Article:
Christian: There’s just something to be said, at least when it comes to real professional levels when you start separating it. Like Lebron James for example, he’s got a basketball life and a home life. If you’re turning off that basketball life, or music life in this case, there’s something about it that totally doesn’t become second nature. Whereas if you’re living your whole life as a whole, where it includes music and time for friends and whatever, it meshes better. And you’re incorporating it in different ways. You’re still making music, enjoying music, even if you’re not sitting at a studio. You’re not switching on and off. And there’s benefits to that. If you’re not in a place where your life is not always music, there’s gonna be a time when you’re not gonna be able to turn it on. With a more even life, you don’t have to turn it on, it’s there. There’s nothing you have to worry about. So I think that’s where you start to get in that mindset where it’s like, I’m sitting on a red light drumming on the steering wheels. That’s what I do, but that’s dangerous. *all laugh*east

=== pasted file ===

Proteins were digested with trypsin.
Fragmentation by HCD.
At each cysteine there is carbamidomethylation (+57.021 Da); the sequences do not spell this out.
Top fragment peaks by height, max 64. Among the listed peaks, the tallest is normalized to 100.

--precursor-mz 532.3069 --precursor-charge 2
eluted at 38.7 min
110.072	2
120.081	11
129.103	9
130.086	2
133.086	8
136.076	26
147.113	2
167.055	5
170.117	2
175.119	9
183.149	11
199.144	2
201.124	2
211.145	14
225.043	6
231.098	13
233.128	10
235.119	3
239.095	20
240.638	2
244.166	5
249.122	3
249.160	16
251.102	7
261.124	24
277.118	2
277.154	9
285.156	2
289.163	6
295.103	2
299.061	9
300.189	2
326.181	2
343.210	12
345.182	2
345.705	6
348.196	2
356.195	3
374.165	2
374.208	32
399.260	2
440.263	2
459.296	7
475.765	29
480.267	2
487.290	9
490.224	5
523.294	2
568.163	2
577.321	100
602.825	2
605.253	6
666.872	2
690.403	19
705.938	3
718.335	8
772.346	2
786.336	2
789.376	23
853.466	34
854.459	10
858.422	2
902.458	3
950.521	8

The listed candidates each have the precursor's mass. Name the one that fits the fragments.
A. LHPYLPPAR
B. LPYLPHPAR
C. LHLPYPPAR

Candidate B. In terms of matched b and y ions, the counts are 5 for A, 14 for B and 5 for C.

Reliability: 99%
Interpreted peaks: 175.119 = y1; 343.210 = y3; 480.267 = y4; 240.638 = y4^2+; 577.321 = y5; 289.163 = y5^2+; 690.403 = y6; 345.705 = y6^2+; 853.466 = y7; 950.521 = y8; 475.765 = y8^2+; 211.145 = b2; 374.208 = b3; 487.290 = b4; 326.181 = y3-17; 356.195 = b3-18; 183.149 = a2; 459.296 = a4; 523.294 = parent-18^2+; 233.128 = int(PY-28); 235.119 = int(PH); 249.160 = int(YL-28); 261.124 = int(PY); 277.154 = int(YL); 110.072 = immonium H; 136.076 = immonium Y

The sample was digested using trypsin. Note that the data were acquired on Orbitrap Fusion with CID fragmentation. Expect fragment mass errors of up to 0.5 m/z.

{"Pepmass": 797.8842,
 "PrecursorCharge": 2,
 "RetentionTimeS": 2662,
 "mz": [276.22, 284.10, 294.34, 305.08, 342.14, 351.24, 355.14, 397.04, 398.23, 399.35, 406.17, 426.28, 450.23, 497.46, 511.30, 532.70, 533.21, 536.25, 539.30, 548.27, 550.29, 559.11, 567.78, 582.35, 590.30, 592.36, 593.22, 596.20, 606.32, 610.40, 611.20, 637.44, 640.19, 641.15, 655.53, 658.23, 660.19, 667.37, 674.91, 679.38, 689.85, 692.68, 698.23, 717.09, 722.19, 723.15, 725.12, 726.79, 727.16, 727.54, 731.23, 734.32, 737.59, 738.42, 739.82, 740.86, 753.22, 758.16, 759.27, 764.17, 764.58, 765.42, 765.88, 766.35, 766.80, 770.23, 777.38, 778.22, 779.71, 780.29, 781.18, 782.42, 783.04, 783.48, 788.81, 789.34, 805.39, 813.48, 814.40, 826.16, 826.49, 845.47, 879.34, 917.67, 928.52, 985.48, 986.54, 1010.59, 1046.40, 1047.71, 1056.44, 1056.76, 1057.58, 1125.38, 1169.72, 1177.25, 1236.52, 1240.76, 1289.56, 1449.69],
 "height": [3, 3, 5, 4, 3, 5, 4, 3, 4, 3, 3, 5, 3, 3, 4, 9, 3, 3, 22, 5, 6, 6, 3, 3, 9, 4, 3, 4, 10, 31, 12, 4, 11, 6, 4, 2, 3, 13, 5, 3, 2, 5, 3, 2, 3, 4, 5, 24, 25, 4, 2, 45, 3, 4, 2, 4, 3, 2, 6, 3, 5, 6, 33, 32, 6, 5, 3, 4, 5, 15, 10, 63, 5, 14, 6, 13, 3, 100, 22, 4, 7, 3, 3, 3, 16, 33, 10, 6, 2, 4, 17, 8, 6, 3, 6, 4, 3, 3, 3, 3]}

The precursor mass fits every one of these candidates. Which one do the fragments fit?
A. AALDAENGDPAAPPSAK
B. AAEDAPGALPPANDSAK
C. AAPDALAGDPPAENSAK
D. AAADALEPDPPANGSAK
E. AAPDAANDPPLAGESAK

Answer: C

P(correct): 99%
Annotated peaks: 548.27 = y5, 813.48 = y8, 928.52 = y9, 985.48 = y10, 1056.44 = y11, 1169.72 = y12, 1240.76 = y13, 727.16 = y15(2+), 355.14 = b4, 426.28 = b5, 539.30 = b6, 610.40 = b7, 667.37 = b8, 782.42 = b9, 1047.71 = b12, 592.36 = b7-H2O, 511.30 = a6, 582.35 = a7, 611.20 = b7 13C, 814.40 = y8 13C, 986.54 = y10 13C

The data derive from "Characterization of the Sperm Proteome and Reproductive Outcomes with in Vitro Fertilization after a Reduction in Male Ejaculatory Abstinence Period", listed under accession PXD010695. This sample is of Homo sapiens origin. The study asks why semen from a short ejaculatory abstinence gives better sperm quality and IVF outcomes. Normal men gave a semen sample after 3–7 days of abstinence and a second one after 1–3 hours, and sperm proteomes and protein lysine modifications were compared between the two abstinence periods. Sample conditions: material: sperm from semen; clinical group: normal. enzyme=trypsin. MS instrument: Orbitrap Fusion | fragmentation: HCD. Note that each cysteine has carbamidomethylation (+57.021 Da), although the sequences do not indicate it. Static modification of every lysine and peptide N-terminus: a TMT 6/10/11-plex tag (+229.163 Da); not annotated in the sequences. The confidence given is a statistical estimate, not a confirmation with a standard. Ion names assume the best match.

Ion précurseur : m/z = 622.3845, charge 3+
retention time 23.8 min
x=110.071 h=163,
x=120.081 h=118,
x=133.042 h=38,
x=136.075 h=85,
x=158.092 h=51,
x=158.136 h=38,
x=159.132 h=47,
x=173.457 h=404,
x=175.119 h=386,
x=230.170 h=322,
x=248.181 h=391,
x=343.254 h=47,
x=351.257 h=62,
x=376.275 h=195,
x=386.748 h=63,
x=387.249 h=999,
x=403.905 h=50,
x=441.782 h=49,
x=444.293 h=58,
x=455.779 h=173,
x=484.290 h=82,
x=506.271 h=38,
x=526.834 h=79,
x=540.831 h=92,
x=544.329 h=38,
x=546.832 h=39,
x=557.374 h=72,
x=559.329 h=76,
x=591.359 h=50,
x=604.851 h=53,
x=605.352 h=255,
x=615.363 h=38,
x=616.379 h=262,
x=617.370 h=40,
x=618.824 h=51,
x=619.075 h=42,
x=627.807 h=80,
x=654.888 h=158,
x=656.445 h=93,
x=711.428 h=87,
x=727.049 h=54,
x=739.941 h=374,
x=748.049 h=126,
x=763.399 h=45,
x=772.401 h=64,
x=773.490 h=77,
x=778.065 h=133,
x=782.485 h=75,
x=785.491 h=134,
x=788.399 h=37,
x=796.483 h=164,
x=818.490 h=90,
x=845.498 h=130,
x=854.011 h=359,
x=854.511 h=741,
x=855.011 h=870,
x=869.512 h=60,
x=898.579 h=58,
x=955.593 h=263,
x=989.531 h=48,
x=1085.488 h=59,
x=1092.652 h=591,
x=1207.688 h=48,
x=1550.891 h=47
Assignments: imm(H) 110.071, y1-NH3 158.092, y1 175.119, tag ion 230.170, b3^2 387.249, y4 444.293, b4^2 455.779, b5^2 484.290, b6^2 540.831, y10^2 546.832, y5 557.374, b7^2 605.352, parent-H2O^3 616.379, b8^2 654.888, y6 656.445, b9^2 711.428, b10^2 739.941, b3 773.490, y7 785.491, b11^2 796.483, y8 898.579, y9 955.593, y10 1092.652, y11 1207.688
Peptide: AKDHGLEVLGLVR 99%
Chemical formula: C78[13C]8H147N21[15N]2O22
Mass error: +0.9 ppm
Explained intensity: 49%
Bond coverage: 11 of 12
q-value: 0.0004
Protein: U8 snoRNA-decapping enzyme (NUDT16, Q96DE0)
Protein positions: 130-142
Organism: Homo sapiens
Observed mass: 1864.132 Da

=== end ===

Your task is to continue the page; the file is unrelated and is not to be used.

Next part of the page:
So everybody is from different parts of the world. Jeanna’s from San Diego, Andres is from Norway and Christian is from the East Coast. What differences have you seen in terms of the music scene between all of the areas that you’ve lived in or visited?
Andreas: Well, people don’t go to fucking shows here. Like, when I first arrived here, and we’d play a show, and there’d be like thirty people. This was a different band, but the guys in the band would be like, “Oh you know, it was a pretty good turnout!” and I’m like, “Fuck you dude.” *laughs* I mean, with smaller towns, more people come to shows. When I used to play back home where I’m from, which is a town of 500,000, there’d be 200 people at indie shows.
Amir: I think that’s a product of over-saturation combined with people just becoming jaded. I mean, ever since, gosh and I cringe to even say it, but ever since Myspace days, people have just been inundated, because everyone has a friend that has a band. So it’s just “Come see my band, come see my band, come see my band!” and then people are just sick of it so they don’t go to as many shows. And also, as we get older, I mean, we’re not in our twenties anymore, people tend to have lives and kids and it’s harder for people to come out to shows.